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You must have heard about ETFs and that they come varieties but out of all the ETFs available, bond ETFs offer the most apparent benefits from the exchange-traded funds. So let’s learn more about bond ETFs.

What Are Bond ETFs?

Although bond ETFs, just like the other ETFs, do make a correlating index or underlying investment product, they are not as simple as the others.

Since bonds are usually fixed-income assets and are not very liquid, investors hold these bonds until maturity and do not usually trade them on secondary markets like stocks and indexes. Another important aspect about these bonds their pricing information is not traditionally transparent.

Bond ETFs on the other hand, need to be liquid, and available to the secondary markets. Also, these cannot afford to have unclear pricing. These are a few areas that a bond ETF needs to overcome.

The good thing though is that once these bond ETFs are designed, they work equivalent to the other regular ETFs and also track a correlating bond index or product, just like them.

How Do Bond ETFs Work?

While bond ETFs are infamous for being intermittent, they greatly need to be liquid in order to be traded on exchange floors.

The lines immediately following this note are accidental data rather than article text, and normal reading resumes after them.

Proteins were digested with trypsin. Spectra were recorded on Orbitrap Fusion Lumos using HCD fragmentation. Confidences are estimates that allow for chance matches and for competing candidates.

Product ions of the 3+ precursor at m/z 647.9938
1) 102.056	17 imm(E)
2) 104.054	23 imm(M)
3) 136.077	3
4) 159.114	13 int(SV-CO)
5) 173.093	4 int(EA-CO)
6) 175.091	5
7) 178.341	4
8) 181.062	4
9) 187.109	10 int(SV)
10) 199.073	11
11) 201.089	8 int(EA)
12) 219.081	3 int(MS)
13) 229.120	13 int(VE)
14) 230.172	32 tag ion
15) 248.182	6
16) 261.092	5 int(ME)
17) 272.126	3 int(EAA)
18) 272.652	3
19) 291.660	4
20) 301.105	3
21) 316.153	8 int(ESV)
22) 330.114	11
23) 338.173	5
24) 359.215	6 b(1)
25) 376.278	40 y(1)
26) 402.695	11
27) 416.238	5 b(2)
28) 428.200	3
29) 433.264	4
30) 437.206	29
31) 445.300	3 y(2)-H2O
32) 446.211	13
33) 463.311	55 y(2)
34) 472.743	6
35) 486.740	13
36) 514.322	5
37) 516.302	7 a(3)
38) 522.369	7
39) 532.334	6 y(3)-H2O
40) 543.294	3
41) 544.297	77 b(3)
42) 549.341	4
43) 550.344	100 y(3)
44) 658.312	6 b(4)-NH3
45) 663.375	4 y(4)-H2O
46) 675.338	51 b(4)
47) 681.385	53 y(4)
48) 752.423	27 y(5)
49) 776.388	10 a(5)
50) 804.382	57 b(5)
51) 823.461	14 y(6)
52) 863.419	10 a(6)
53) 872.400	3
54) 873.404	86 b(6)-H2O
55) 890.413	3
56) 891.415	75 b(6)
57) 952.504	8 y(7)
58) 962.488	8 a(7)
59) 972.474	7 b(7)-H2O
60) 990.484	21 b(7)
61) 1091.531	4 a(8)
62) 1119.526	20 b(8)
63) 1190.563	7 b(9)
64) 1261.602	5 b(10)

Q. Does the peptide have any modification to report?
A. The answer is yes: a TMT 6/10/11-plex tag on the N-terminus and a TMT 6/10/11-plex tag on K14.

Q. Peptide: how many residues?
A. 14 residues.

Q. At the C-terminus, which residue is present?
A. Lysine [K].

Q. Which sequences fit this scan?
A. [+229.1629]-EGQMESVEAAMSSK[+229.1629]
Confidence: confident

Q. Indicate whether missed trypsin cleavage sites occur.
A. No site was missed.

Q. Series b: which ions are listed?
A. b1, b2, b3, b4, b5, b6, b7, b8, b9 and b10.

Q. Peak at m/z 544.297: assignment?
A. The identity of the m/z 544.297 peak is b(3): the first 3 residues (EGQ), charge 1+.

However, there’s a solution to this problem too. And that is if an ETF consists of only the largest and the most liquid bonds in the underlying bond index, making them more investment-friendly.

Also, unlike regular bonds where payments happen at fixed intervals, bond ETFs hold different maturity dates for the assets. Since these are expected to be due for a coupon payment at any given time, the bond ETFs pay interest every month with the value of the coupon changing from month to month.

All that said, the bond ETF market is still in a nascent stage. In fact, some reports suggest that as of June 2015, this genre of ETFs held about $318 million in assets under management or less than 1% of the total market. So even if bond ETFs were to see a downfall, the event would not impact the bond market at all.

The bond ETFs that are typically managed passively and are traded exactly like the stock ETFs on a major exchange, the process keeps the market stable by enhancing liquidity and transparency during hard times.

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